Proclamation 10558—Workers Memorial Day, 2023
By the President of the United States of America
A record 160 million Americans get up and go to work every day to provide for their families, build their communities, and earn a piece of the American Dream. But too many are exposed to unsafe working conditions, injured, or even killed in preventable accidents on the job. And millions of firefighters, police officers, and other first responders put their lives on the line as a matter of course to keep the rest of us safe. We need to have their backs. On Workers Memorial Day, we honor every American worker who has sacrificed their own life or well-being; we stand with the unions that fight for them every day; and we recommit to protecting the fundamental right to a safe and healthy workplace.
I ran for office to restore the backbone of America—the middle class—and I am proud to be the most pro-labor President in history. The middle class built this country, and union workers built the middle class. Nearly every law protecting workers' rights passed because unions fought for it. That includes the Occupational Safety and Health Act, which took effect 51 years ago today, laying the groundwork for foundational health, safety, and whistleblower protections that continue to protect workers nationwide.
My Administration has built on that legacy from the start, securing $200 million in American Rescue Plan funding to help keep workers safe and guarantee paid sick leave during the COVID-19 pandemic. We protected pensions for millions of workers and retirees so that hardworking Americans can enjoy the healthy and stable retirement they worked their whole lives to secure. The historic infrastructure, manufacturing, and clean energy laws that I signed as part of our Investing in America agenda are spurring billions of dollars in private investments and helping to create millions of good-paying jobs while requiring strong labor practices like prevailing wages, expanding Registered Apprenticeships, and protecting benefits for coal miners with black lung disease. Throughout, we have stood against union busting and supported striking workers, who fight for better pay and safer conditions. We have cracked down on wage theft and worker misclassification so employers cannot avoid paying fair wages or full benefits. We are making it easier for workers to report abuses and unsafe working conditions, even if they are undocumented—improving safety, boosting pay, and raising standards for everyone.
At the same time, my Administration has strengthened workplace safety enforcement and training, hiring hundreds of new workplace inspectors and increasing site visits by 30 percent. We launched a program to inspect workplaces for extreme heat, which can harm construction, farm, factory, warehouse, delivery, and other workers. We have invested more than $100 million in training farm workers to avoid injuries. And we have fought for first responders by cracking down on toxic PFAS—the so-called "forever chemicals" that have been used for years to produce firefighting equipment and fire suppression agents, making firefighters sick—and funding research into PFAS alternatives. I also signed bills qualifying more than 10,000 Federal firefighters for critical workers' compensation and extending tax-free retirement benefits to firefighters permanently disabled on the job and to families of late firefighters who faced trauma. My latest Budget would invest $430 million more to help Federal agencies promote safe worksites, protect benefits, increase penalties for labor violations, and end child labor for good. Our Administration has worked across the board to expand access to health care through the Affordable Care Act and Medicaid, saving millions of families $800 a year each on premiums. Today, more Americans have health insurance than ever before in our history.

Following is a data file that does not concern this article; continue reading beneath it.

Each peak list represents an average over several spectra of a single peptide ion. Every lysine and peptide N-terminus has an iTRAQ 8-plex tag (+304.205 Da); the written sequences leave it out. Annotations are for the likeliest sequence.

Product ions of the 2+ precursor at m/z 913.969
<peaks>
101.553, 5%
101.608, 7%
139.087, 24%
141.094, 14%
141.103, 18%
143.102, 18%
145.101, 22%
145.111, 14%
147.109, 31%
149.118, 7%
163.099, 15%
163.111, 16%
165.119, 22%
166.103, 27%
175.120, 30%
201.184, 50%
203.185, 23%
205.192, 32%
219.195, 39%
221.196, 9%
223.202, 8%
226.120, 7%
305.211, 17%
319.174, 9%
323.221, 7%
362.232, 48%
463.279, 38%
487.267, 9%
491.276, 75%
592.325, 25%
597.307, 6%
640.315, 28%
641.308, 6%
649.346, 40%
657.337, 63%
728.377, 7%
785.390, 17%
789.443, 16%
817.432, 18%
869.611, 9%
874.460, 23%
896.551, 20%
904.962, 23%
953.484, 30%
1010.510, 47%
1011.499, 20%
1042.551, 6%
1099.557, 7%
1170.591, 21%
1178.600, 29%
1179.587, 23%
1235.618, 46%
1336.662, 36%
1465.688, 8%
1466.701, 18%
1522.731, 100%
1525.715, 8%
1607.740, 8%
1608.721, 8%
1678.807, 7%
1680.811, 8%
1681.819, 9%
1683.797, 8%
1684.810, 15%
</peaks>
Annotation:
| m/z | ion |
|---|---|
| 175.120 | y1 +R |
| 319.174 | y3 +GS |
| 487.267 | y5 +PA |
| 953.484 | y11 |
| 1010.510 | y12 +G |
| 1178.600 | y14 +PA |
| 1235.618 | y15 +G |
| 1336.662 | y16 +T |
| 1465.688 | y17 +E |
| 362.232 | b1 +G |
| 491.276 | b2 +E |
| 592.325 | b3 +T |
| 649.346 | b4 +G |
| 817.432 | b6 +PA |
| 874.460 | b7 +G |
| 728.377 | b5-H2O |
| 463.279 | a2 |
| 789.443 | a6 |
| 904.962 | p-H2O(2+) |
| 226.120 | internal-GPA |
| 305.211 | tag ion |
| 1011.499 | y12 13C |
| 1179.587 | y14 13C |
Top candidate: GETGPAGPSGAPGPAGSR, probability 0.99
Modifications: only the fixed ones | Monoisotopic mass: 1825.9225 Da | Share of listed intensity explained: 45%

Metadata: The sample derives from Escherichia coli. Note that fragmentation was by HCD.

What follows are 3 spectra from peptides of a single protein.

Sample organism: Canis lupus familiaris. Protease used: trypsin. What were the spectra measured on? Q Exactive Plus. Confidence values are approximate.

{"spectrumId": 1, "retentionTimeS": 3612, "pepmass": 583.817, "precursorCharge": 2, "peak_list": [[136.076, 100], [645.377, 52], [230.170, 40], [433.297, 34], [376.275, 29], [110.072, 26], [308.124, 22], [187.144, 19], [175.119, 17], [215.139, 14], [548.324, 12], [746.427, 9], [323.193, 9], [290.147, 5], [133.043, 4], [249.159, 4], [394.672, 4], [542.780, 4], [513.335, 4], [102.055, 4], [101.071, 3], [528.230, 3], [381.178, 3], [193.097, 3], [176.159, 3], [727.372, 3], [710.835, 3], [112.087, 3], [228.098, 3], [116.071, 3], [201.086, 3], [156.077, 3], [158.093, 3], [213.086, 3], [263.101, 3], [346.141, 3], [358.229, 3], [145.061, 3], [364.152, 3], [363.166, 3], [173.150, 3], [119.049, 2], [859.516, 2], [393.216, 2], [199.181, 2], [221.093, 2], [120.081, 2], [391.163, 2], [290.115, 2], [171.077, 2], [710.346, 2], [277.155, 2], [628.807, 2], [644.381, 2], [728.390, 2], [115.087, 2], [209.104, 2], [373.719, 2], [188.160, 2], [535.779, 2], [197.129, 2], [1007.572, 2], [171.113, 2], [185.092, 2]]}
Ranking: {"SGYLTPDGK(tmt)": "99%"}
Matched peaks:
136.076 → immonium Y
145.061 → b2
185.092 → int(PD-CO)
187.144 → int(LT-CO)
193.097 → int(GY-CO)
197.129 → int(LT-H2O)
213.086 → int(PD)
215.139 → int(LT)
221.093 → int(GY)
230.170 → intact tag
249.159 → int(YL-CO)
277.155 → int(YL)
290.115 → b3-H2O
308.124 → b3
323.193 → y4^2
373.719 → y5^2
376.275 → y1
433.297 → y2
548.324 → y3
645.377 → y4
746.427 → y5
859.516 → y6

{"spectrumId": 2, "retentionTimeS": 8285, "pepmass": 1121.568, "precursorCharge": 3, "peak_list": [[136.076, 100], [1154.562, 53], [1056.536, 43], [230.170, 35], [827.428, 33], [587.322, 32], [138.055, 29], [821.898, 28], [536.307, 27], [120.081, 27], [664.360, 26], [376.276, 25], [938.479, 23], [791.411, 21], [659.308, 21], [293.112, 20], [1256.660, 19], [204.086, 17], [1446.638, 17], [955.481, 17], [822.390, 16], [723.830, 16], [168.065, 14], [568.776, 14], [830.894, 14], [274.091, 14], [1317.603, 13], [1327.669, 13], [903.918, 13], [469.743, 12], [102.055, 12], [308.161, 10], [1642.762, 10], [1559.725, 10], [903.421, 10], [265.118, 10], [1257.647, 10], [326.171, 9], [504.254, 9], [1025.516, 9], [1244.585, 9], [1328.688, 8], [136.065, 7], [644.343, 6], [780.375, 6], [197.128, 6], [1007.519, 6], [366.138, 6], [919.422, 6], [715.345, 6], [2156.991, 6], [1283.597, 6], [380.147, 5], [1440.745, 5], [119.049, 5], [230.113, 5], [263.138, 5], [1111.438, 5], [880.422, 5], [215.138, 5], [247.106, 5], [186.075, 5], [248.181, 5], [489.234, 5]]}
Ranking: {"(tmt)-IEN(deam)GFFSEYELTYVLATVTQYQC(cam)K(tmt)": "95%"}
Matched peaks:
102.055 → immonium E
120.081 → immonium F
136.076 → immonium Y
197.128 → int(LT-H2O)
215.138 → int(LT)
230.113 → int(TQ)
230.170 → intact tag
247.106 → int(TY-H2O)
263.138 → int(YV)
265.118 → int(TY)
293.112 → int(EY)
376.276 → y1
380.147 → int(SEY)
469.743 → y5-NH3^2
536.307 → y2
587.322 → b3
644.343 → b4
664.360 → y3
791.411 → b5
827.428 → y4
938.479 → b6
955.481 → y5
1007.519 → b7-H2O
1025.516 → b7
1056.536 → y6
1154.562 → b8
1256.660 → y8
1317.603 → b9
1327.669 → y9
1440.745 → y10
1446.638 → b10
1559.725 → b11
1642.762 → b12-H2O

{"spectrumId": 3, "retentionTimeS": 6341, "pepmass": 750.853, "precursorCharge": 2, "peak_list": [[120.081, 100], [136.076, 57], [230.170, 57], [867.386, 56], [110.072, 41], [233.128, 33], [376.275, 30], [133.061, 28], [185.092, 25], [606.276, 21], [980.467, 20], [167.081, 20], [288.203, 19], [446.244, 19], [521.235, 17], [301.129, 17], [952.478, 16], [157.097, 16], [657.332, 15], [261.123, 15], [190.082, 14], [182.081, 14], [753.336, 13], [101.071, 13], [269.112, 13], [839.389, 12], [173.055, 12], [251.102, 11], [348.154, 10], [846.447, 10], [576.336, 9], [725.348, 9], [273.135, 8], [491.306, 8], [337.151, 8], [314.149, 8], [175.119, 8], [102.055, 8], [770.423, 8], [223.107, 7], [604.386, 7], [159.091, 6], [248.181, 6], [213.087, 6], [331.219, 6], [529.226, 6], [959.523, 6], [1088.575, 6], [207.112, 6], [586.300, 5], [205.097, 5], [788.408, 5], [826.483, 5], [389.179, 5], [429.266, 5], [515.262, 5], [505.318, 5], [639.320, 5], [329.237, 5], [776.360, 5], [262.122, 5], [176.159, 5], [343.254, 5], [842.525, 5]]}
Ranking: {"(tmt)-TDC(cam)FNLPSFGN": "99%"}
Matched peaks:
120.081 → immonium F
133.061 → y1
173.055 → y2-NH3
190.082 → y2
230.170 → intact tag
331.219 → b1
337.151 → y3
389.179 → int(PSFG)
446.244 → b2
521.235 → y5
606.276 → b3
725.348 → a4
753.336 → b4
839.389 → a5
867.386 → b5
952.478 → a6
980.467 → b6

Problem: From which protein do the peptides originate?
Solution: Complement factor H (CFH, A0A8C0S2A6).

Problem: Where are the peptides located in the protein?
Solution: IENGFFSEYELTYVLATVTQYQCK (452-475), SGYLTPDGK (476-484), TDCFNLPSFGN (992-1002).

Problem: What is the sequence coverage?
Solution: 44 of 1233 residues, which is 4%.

We have more to do. For starters, the United States is still one of the only countries in the world that does not guarantee paid sick leave, forcing too many workers to have to choose between a paycheck and caring for a sick or injured loved one or for themselves. The Congress needs to pass sick days for all and a national paid leave program right away to change that.
A safe and healthy workplace is fundamental. In the United States of America, no one should have to risk their lives just to make a living. Today, we honor those workers who put it all on the line, and we keep their families in our hearts. We celebrate the whistleblowers and union organizers whose courage and persistence has saved countless lives, and we join them in standing up for all American workers, who are the best in the world.
Now, Therefore, I, Joseph R. Biden Jr., President of the United States of America, by virtue of the authority vested in me by the Constitution and the laws of the United States, do hereby proclaim April 28, 2023, as Workers Memorial Day. I call upon all Americans to observe this day with appropriate service, community, and education programs and ceremonies in memory of those killed or injured due to unsafe working conditions.
In Witness Whereof, I have hereunto set my hand this twenty-seventh day of April, in the year of our Lord two thousand twenty-three, and of the Independence of the United States of America the two hundred and forty-seventh.
JOSEPH R. BIDEN, JR.
NOTE: This proclamation was published in the Federal Register on May 2.
Joseph R. Biden, Proclamation 10558—Workers Memorial Day, 2023 Online by Gerhard Peters and John T. Woolley, The American Presidency Project https://www.presidency.ucsb.edu/node/360963